The High Court of Ireland on Friday struck down Facebook’s attempt to avoid the Irish Data Protection Commission’s (DPC) regulatory process. The DPC initiated its inquiry into Facebook’s data set through the Irish Data Protection Act 2018 in mid-April. This data set includes personal information of more than 500 million Facebook users worldwide, and the DPC is concerned over potential EU GDPR breaches by Facebook Ireland.
The case started when the DPC lodged an inquiry request on Facebook’s EU-US data transfers. Ongoing DPC monitoring shows that Facebook has infringed several GDPR or Data Protection Act provisions. Facebook Ireland has attempted to plough ahead with the EU-US data transfer. It argued in court that the DPC’s concerns over Facebook activities diverged from the standard procedural protocol. However, Justice David Barniville stated:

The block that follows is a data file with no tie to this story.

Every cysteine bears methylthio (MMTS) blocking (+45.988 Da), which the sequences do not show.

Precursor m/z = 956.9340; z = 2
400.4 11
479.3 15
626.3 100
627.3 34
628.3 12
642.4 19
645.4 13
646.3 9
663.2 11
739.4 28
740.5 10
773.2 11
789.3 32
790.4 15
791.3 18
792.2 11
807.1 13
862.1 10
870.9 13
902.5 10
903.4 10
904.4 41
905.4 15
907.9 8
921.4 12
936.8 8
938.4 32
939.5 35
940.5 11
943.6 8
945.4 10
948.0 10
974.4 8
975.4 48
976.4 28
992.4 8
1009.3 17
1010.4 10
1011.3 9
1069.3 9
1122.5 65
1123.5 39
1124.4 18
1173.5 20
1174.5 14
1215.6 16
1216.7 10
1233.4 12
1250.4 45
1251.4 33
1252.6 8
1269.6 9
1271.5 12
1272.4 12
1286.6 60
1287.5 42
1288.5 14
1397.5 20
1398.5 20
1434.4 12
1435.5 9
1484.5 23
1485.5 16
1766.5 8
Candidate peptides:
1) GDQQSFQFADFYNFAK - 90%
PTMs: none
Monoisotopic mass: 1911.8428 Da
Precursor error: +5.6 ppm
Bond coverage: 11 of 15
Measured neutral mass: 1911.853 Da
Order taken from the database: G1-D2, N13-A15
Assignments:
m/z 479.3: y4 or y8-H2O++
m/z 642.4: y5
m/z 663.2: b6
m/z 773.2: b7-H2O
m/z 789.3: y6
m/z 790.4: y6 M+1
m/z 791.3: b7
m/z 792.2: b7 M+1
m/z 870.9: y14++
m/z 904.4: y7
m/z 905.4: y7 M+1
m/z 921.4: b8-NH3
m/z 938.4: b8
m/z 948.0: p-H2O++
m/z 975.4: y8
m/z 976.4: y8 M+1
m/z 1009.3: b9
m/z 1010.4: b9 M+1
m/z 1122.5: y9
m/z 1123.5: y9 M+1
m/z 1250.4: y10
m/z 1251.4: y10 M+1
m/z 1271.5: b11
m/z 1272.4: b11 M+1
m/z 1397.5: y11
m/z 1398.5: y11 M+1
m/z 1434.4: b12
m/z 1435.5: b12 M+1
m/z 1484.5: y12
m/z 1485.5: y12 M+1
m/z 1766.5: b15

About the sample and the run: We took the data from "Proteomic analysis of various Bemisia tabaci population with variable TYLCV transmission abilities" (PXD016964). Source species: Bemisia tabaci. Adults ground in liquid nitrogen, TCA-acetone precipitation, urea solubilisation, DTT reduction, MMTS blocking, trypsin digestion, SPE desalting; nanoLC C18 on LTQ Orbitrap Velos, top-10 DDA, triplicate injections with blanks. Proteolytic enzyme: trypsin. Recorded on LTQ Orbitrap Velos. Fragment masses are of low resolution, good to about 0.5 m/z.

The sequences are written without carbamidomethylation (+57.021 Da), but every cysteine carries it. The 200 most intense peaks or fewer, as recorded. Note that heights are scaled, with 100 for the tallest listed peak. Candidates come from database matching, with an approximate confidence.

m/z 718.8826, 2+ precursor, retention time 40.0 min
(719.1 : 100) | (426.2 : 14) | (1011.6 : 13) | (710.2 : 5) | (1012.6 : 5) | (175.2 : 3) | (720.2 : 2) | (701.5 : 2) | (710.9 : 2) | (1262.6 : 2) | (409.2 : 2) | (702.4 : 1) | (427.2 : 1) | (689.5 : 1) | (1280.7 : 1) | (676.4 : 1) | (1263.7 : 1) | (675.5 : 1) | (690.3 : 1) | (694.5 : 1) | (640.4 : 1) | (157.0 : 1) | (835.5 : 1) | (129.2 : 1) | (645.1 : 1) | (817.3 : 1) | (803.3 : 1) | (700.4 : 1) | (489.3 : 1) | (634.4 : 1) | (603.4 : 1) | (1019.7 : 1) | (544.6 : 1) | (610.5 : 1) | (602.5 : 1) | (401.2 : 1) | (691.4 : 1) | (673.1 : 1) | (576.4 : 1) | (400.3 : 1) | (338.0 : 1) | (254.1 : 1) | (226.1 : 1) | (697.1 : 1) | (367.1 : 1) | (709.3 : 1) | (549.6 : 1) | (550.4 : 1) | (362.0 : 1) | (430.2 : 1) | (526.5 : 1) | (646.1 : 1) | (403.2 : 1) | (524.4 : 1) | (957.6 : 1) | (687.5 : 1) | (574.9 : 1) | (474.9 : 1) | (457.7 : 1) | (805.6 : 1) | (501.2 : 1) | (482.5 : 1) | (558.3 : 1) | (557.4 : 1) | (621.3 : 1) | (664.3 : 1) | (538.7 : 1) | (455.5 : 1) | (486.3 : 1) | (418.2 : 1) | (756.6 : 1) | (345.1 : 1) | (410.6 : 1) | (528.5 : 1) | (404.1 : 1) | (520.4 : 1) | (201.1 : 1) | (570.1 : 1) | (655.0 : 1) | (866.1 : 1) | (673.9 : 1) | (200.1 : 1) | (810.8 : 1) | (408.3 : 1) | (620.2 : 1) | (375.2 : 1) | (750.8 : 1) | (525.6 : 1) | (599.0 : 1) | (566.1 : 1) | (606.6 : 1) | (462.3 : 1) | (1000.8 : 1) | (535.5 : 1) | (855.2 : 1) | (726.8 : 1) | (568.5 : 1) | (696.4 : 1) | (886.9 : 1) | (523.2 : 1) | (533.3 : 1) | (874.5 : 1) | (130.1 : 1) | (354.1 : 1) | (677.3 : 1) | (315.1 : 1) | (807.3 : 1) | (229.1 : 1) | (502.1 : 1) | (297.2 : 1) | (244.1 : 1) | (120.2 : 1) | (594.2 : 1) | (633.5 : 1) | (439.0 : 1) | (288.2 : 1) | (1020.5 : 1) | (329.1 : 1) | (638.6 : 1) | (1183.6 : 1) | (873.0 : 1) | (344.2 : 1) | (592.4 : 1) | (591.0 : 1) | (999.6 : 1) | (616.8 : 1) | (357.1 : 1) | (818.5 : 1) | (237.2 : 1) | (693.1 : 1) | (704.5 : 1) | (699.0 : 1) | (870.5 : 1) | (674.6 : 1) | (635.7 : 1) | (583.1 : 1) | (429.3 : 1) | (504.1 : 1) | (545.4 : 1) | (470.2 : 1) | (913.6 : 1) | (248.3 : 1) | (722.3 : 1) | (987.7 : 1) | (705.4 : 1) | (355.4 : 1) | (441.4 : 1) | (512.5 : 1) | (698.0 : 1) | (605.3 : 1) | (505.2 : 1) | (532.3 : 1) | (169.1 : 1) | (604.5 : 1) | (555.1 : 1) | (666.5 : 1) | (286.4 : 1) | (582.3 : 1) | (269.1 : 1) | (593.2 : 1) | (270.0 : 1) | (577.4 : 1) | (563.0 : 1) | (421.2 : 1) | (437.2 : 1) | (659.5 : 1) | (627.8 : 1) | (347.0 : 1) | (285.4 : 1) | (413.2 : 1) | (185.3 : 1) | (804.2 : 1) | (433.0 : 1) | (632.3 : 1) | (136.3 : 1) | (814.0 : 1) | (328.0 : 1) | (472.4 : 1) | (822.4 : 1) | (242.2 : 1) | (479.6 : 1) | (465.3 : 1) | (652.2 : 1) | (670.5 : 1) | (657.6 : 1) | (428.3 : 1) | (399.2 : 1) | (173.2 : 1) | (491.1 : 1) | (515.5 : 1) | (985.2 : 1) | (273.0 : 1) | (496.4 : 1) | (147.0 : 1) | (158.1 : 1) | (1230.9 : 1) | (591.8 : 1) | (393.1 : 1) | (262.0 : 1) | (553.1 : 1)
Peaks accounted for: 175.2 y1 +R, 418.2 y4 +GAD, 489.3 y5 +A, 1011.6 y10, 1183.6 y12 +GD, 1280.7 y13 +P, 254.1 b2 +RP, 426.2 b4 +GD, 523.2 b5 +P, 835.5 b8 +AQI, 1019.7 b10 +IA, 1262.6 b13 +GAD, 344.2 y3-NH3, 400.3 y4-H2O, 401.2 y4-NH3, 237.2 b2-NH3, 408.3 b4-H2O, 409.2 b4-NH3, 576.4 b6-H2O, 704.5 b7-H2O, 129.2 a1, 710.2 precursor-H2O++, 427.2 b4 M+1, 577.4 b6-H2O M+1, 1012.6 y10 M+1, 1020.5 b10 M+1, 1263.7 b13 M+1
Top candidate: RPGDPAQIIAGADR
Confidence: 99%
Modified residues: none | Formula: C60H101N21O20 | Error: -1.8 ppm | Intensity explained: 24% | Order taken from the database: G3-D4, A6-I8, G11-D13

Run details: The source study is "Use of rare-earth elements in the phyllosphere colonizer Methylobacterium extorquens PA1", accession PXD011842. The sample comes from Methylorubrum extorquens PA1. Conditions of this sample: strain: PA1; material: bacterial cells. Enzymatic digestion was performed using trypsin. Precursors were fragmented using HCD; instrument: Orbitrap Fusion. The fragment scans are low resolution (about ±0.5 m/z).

I do not accept that it could be said to be unfair, unjust or inconsistent with good administration for the DPC to be permitted to depart from the illustrative procedures should the circumstances of a particular inquiry require it when that is precisely what the DPC said in the published material that it could do.
A Facebook spokesperson has stated that while the facilitation of transfer of huge chunks of data is imperative, a lot of businesses will depend on a streamlined transfer of data between continents.
This decision has followed the Court of Justice of the EU’s (CJEU) decision invalidating the EU-US Privacy Shield. The Privacy Shield is an international framework designed by the US Department of Commerce, the European Commission and Swiss Administration to facilitate data trade. The CJEU invalidated the Privacy Shield on the basis that its data compliance regulations are inadequate to sufficiently protect data, which Justice David Barniville agreed with.
These data privacy cases in the EU will be influential to a parallel lawsuit initiated by data privacy activist Max Schrems.